Daily Briefing

Steve Klasko on diverging from the 'natural order of things' to move health care forward

Welcome to the "Lessons from the C-suite" series, featuring Advisory Board President Eric Larsen's conversations with the most influential leaders in health care.

In this edition, Dr. Steve Klasko, CEO of Jefferson Health, talks with Eric about revelations in a Barnes & Noble, navigating “principled” growth, and how he approaches health care through an “old math versus new math” mindset.

[Editor’s note: In the weeks following this interview, Dr. Klasko announced his retirement as CEO from Jefferson Health, effective December 31, 2021.]

Edited by Abby Burns, Research Consultant, Advisory Board.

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Steve Klasko
Steve Klasko

Question:  Steve, you’ve been busy in the eight years since you became CEO of Jefferson Health in 2013.  The Philadelphia-based system is unrecognizably different now – expanding from a 2-hospital, $1.5B player to a $9B, vertically-integrated (adding a health plan this year), 18-hospital system in 2021.  Just as importantly, I would characterize you as one of the leading “translators” between Silicon Valley digital-forward entrepreneurs and the health care incumbent ecosystem, which gives you a unique vantage point in assessing and driving healthcare innovation.  And along the way, you’ve picked up some well-deserved recognition - #2 on Modern Healthcare’s “Most Influential” list, and maybe even cooler, #21 on Fast Company’s “Most Creative” list.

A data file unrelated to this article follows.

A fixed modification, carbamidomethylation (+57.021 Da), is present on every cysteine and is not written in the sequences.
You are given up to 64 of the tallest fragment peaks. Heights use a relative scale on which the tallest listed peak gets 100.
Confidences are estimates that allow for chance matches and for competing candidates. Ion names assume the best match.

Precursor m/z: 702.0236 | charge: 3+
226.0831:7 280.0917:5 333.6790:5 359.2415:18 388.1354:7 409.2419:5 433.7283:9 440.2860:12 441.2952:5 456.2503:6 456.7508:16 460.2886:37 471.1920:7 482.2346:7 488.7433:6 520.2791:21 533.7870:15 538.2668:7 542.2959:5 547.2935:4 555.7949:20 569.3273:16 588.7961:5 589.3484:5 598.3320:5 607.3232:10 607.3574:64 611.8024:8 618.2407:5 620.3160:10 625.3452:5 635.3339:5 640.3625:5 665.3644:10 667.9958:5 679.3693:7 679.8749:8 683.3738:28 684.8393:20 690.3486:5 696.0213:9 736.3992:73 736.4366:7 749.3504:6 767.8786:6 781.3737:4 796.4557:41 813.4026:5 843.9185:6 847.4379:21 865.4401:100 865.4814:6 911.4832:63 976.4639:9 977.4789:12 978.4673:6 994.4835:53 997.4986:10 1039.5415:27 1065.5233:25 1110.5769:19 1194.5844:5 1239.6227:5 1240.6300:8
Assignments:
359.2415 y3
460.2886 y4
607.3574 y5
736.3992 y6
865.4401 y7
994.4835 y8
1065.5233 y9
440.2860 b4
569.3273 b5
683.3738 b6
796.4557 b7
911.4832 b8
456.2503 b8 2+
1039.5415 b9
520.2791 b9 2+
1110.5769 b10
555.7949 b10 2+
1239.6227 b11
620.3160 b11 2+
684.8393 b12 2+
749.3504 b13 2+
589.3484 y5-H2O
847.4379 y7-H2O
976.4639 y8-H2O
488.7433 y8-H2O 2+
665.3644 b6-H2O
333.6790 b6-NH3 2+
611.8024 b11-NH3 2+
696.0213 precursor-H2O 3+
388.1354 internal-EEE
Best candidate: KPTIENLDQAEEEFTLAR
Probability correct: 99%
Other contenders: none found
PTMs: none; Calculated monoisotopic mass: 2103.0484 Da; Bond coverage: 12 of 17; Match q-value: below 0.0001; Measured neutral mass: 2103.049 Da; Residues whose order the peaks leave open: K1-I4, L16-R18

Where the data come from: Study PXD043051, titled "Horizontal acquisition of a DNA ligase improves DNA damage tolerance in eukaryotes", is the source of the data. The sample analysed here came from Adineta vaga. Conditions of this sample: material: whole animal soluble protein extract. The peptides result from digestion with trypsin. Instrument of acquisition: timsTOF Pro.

Dr. Klasko: Yes, #21 on Fast Company’s Top 100 Most Creative People in Business. I was right next to Reese Witherspoon.

That was funny, because I was the only health care leader on the list – it’s mostly the Tim Cooks of the world and the like. My kids are all grown up, but still, they saw my name on that list and they go “Oh, Dad, you really are important!” You know, like everything else I had done didn’t matter.

Taking a “no limits” approach

Q: What would you say have been the grounding principles for you as you’ve navigated different roles across the health care ecosystem?

Klasko: All joking aside, creativity is certainly a big factor, and on the whole, it’s a characteristic that health care doesn’t place nearly enough emphasis on. From the beginning I’ve always taken a kind of “no limits” approach, starting with doing my residency in a two-resident a year program at Allentown Hospital and continuing on through today. 

Along the same lines, a concept I have shamelessly stolen – or I should say adopted and given credit for – is the Steve Jobs idea of old math versus new math. I got a chance to work with Apple on the iTunes U Health board in the early 2000s when in the early 2000s, the “cool things” were laptops and operating systems. Everybody was asking, “What is Steve going to come out with next? A cooler laptop than Dell or Gateway? Windows 2030, instead of 95?” Steve recognized that that was an “old math” game and said, “Screw that. I'm going to think about what's going to be hot 10 years from now and do it today. I’m going to play to the ‘new math’ of the digital lifestyle.”

The Wall Street Journal articles were all saying he was crazy – no one understood the idea of the “i” revolution yet. But that “old math, new math” thing really stuck with me.